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May 23, 2017

Positive Economic News

The stock market’s performance is most often supported by what is occurring in the economy. As such, the following is some good news for the market.

  • Industrial production - a measure of output at factories, mines and utilities - jumped 1.0% from a month earlier, the Federal Reserve said last Tuesday. That was the largest gain in more than three years.


  • The unemployment rate falling to its lowest level since 2007.


  • Solid consumer-spending gains at online sellers, restaurants and other retailers; and existing home sales climbing at their fastest pace in a decade. As a matter of fact, home sales in the first quarter of this year climbed to their highest level since the same period of 2007 per the National Association of Realtors.


  • The firms comprising the S&P 500 saw their earnings climb 14% in the first quarter of this year.  


  • As of last Friday, the 10-Year U. S. Government bond is yielding around 2.25%, which is still historically low and illustrates that interest rates are not racing upwards.


The prior economic news suggests healthy demand from consumers and businesses, reversing some gloomier readings from earlier in the year. Last week it was reported that manufacturing output, the biggest component of industrial production, posted its strongest gain since early 2014, pushing the Fed’s manufacturing index to a new post-recession high.

Politics and associated investigations took a toll on the market last Wednesday, and we saw the S&P 500 decline 1.80%. That being said, this is only the second day this year that the S&P had a decline of over 1%. In comparison, the NASDAQ Composite of 5000 stocks was down over 2%, but it had gone 171 trading sessions without such a downward movement, which is its longest streak since 2006. All three major U.S. stock indices (Dow Jones Industrials, S&P 500 and NASDAQ) bounced backed on Thursday and Friday.

Famed market historian, Professor Jeremy Siegel, believes the Dow Jones Industrials could rise another 10% by the end of this year, regardless of what political turmoil takes place in D.C. He believes that tax reform in the U.S. combined with reduced fears of negative economic events overseas, especially in light of good growth prospects coming out of Europe, all set the stage for a resilient stock market going forward this year. Professor Siegel reminds me a lot of the old E.F. Hutton commercials – when he talks, you listen!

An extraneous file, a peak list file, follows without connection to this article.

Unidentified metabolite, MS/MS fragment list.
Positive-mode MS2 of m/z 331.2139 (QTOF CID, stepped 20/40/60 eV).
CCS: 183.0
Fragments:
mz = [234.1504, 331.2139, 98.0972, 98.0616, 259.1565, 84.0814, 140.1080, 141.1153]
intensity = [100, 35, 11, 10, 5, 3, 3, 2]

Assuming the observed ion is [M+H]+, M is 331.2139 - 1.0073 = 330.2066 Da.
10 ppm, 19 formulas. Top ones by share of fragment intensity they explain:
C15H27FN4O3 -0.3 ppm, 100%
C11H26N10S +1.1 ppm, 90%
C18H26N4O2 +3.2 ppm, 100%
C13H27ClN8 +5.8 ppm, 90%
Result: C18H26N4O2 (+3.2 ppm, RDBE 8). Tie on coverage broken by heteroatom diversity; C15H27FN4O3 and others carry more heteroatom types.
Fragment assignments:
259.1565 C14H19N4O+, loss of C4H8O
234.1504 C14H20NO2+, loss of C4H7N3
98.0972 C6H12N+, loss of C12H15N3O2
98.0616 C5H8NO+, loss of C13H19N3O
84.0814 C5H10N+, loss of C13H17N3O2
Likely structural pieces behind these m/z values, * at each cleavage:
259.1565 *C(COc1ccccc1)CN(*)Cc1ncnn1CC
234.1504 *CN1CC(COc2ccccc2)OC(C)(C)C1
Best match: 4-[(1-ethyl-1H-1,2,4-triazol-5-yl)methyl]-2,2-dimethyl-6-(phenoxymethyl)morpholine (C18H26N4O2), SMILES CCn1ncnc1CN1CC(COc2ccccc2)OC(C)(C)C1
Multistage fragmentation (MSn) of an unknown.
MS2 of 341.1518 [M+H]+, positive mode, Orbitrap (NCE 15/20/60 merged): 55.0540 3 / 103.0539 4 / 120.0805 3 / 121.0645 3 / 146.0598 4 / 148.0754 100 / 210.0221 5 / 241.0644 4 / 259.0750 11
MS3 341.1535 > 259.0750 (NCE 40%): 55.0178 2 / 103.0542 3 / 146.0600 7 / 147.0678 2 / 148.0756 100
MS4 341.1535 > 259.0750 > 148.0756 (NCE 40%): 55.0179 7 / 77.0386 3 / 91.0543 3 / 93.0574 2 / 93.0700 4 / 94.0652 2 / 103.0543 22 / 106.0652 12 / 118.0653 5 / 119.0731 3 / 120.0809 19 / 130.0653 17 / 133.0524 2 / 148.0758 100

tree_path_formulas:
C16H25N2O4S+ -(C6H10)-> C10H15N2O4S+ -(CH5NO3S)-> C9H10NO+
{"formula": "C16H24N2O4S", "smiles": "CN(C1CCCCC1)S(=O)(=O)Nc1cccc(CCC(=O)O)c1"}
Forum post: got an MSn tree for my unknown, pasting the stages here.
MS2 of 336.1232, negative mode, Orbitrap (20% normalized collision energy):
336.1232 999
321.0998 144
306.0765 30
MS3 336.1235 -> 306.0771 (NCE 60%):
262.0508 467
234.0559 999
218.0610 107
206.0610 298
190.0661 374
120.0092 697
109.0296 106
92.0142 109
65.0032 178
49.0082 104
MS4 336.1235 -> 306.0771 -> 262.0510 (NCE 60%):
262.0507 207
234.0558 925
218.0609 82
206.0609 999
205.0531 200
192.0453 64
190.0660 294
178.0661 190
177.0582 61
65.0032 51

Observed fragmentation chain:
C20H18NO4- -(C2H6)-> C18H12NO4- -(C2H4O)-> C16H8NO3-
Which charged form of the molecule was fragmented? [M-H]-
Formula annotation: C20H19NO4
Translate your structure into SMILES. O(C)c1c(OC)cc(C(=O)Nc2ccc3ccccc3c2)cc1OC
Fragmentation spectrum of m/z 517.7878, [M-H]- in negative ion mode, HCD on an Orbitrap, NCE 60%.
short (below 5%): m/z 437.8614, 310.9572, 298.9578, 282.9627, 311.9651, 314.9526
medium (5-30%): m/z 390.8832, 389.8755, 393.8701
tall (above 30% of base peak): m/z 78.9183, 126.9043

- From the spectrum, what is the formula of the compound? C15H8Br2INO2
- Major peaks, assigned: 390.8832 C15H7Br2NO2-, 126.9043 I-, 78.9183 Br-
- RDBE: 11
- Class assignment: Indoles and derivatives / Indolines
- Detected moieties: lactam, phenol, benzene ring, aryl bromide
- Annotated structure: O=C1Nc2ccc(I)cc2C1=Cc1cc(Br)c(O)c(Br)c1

Investors Have Good Reasons to Look Overseas

The U.S. has been the favored place for stock investors over the past decade, and U.S. stocks have handily outpaced their foreign counterparts. For example, the S&P 500 outpaced the MSCI EAFE index (tracks 21 developed-country markets outside the U.S. and Canada) by a margin of more than 2 to 1. In addition, while U.S. stock indices continue to climb to new all-time highs, the MSCI EAFE is still 20% below its former record set in 2007.

The fate of emerging market stocks has been even worse. Since the beginning of 2012, the S&P 500 has beaten its foreign counterpart, the MSCI Emerging Markets Index by a factor of almost 5 to 1.

As the following charts illustrate, foreign stocks have at times outpaced U.S. stocks and looking forward analysts see foreign stocks offering much better returns in the years ahead. 

Global Investing: Taking a Long View


Ufortunately, most investors have soured on international stocks due to the sizable underperformance in relation to U.S. stocks over the past decade. However, this disparity in performance has not always been the case. Since 1977, the MSCI EAFE averaged 7% annually compared to 8.3% for the S&P 500.

The economic fundamentals are improving in Europe. For example, in the first quarter of this year European big companies saw their earnings rise by 23% as compared to 14% for S&P 500 firms as compared to the prior year.  As a matter of fact, the following chart shows various metrics that foreign stocks are a better bargain.  In addition, just last week the European Union raised the economic growth forecast for 2017. 

How They Compare













In conclusion, to buy foreign stocks at this point to is to be true contrarian, because of the prior underperformance as compared to here in the U.S. However, for those who are willing to look forward, or as they say in hockey – where the puck is going, higher returns may be venturing outside the U.S. and one’s investment comfort zone.